Moses argues in this week’s portion of the Torah, “Behold, I am unskilled in speech; how then will Pharaoh listen to me?” The relationship between Moses, Aaron and the Pharaoh are then defined, “See, I make you as God to Pharaoh, and your brother Aaron shall be your prophet.” To the Pharaoh, Moses shall become his god and therefore there will be no need for direct speech between them, the prophecy shall be done by the prophet Aaron. He will be the intermediary who will bring the message to the Pharaoh. His message will not be only the words but also events that follow the words. These escalating events shall be unique and not simply magic by some magician or wizard that may be performed by the Pharaoh’s wise men and sources. The plagues of blood and frogs were also performed by the Pharaoh’s men. The admission that something has changed comes with the plague of insects, it is then when the magicians of Egypt concede, “This is the finger of God.” From here on things only deteriorate.
The Rod of Aaron Devours the Other Rods, c. 1896-1902, by James Jacques Joseph Tissot (French, 1836-1902), gouache on board, 8 3/4 x 11 9/16 in. (22.3 x 29.4 cm), at the Jewish Museum, New York
Moses is not a great orator when standing before the Pharaoh. He repeats again and again the same message “Let my People go”, not overly impressive when heard for the first, even the second time. Our portion of the Torah for this week ends with the eighth plague, that of hail. When it is over so does the Pharaoh’s memory of it fade away. He notices “that the rain and the hail and the thunder had ceased, he sinned again and hardened his heart, he and his servants. Pharaoh’s heart was hardened, and he did not let the sons of Israel go, just as the Lord had spoken through Moses.”
Naturally we view the Pharaoh as this dreadful man who fails to see the greatness of the moment. Maybe if he would think for a moment he would have released his servants to the desert, avoiding the catastrophe. However, deep inside him this supreme leader understands that there is nothing that he can do but exert more and more pressure on the People of Israel. He may well understand that this will be his dismay and still, like in an decent Greek tragedy, he must continue walking his path to oblivion. He may well understand that this nation of salves has no intention of coming back and just can try and postpone it as much as he can. We may be judging the Pharaoh harshly as more often than not we will find leaders failing over and over again in this very same manner. A difficulty to change, the unshaken belief that they can succeed despite of historical truths and not pay dearly for the consequences.
Not quite the same but we have been witnessing a similar kind of behavior in the past few months by a flurry of legislation by the government of the State of Israel. Doing so moderately and justly is of course useful, worthy and helpful, but what we have witnessed from the Knesset lately us a far cry from that. Rather it seems like the a heart that has hardened and attempts to show that not only is there an ability to use force but it can also be used excessively, and may be even worse so, unwisely.
During the last week the Knesset was busy with a new piece of legislation concerning the power of the minister of interior affairs to strike down local bylaws that may allow the operation of certain stores on the Shabbat. I would like to first make the point that I am not at all in favor of working on Shabbat other than for certain and limited jobs. With that said I am afraid that this law will not achieve its goal. Not only I say so but even the minister who insisted on the legislation admits that to be the case, and so do several Haredi MKs. The enforcement of the law remains at the hands of the local municipalities which he cannot really control. Moreover, when one day a secular person will be on that very seat of the minister, he may allow such bylaws and that will be very difficult to reverse, if at all. Many years ago a similar attempt was made regarding the leavened food on Passover which was a colossal failure and more and more such food can now be seen during Passover throughout the state. Knowing that their heart has hardened and the legislators are trying a second round but the result may be disastrous. I guess that when the heart hardens the brain does not function well.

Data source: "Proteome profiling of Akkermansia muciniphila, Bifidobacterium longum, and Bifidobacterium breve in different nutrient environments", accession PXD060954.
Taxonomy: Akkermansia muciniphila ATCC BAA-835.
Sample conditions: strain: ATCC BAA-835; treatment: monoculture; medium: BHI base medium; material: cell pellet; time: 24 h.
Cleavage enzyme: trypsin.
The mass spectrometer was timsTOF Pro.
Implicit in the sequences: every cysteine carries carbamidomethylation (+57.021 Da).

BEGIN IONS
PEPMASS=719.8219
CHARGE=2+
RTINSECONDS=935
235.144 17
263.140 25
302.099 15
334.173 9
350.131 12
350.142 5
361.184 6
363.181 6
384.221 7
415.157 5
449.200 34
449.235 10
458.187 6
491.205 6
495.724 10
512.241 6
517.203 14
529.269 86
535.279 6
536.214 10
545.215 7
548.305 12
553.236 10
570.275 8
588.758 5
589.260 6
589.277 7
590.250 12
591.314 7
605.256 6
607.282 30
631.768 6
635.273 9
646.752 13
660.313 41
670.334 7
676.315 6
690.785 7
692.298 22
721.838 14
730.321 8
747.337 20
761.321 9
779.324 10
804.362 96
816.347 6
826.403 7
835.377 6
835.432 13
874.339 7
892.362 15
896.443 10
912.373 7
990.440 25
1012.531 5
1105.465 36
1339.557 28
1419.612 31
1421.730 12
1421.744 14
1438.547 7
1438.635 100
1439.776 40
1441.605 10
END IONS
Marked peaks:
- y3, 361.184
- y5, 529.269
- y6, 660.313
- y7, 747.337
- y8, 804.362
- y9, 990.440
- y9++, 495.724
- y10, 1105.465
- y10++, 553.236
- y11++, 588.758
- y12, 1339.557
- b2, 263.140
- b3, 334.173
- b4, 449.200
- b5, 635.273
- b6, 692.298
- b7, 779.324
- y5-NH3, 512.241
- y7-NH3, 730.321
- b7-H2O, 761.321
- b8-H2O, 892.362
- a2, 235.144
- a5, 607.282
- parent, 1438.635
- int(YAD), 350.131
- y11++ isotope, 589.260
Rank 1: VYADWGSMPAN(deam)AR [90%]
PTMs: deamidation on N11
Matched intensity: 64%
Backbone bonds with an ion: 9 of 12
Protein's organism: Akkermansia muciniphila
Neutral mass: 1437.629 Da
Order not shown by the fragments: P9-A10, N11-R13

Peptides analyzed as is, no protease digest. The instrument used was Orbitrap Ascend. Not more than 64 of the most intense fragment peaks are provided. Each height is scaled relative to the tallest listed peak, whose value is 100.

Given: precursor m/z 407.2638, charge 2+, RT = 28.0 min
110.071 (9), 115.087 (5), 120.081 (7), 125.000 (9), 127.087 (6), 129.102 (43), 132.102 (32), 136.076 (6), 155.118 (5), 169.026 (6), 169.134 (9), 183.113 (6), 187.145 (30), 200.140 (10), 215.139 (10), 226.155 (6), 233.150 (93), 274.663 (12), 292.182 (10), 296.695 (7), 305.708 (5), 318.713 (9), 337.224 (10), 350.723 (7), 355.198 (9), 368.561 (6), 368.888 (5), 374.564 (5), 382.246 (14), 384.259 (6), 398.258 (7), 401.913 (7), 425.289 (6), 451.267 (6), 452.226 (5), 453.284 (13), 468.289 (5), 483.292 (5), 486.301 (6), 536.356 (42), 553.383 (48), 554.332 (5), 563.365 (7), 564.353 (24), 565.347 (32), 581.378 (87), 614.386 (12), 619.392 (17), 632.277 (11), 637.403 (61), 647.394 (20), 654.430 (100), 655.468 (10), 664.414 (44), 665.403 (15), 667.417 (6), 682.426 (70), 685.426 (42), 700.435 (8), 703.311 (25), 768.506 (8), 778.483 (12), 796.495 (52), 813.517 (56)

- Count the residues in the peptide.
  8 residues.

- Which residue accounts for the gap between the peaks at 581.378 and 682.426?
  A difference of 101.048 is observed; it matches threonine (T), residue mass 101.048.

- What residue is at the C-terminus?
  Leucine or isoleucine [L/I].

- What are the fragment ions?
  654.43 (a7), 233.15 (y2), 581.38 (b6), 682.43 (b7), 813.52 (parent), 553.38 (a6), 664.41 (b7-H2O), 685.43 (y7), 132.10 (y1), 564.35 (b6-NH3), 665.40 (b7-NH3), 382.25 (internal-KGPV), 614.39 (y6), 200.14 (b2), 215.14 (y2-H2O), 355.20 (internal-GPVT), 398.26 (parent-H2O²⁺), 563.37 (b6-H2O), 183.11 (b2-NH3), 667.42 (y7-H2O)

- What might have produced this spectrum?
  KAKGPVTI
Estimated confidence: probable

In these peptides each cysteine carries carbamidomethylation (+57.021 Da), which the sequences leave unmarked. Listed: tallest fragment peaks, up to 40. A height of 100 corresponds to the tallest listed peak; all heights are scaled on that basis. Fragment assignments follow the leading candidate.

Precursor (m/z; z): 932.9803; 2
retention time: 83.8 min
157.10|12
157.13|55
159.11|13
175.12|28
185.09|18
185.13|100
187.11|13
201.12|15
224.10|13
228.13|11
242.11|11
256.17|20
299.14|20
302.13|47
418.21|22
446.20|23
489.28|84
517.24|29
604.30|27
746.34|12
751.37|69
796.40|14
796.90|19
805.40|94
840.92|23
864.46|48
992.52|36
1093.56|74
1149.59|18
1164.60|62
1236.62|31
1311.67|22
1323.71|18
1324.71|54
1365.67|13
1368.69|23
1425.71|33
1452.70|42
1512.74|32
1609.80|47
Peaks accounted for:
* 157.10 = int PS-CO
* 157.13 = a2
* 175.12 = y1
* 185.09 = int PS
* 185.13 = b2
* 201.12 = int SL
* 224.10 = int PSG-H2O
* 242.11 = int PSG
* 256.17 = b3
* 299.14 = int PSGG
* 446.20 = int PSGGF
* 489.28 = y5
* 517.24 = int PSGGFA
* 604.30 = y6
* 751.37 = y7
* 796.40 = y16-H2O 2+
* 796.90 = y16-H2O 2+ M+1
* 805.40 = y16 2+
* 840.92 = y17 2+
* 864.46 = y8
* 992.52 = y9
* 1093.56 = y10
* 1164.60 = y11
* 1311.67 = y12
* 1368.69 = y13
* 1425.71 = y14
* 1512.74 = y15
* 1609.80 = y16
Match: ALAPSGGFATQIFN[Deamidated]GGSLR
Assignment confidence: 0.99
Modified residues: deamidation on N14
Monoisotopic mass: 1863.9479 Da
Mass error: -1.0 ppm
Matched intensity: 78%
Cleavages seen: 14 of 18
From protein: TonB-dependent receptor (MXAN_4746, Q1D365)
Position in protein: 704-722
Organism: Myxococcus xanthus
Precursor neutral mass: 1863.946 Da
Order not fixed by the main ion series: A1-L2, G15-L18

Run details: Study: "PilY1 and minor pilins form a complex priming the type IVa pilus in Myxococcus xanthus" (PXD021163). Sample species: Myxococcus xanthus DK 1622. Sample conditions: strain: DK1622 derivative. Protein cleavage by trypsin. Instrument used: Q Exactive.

True, in this week’s portion of the Torah we do not get to read about the exodus from Egypt, but we sure know it is going to happen. The pharaoh’s heart may harden once, twice,… but not ten times. Eventually the hardened heart explodes against the rocks of reality and the march to freedom begins. It is also important to remember that not all leadership act the same, leaving people to their hardships. Just a decade ago congregation “Natan Ya” was in deep financial crisis to the point that the IMPJ was forced to consider the shutdown on this veteran congregation. The same leadership listened with open hearts to the recovery plans prepared by the congregation and which was adopted for execution. It was a long and difficult journey with its own ups and downs. This week a letter has been received from the finance department of IMPJ thanking the congregation for making the last payments on the loan it received and promised to pay back. This was made, at the request of the Movement, ahead of schedule as the Movement needs these funds to assist other congregations through their hardships. Blessed be those who walked the walk, thanks to those who believed in the congregation’s ability to reinvent itself, and did so with all their heart and soul.
Shabbat Shalom and wished for a Chodesh Tov.
Reuven Marko, 12 January 2018, 26 Tevet, 5778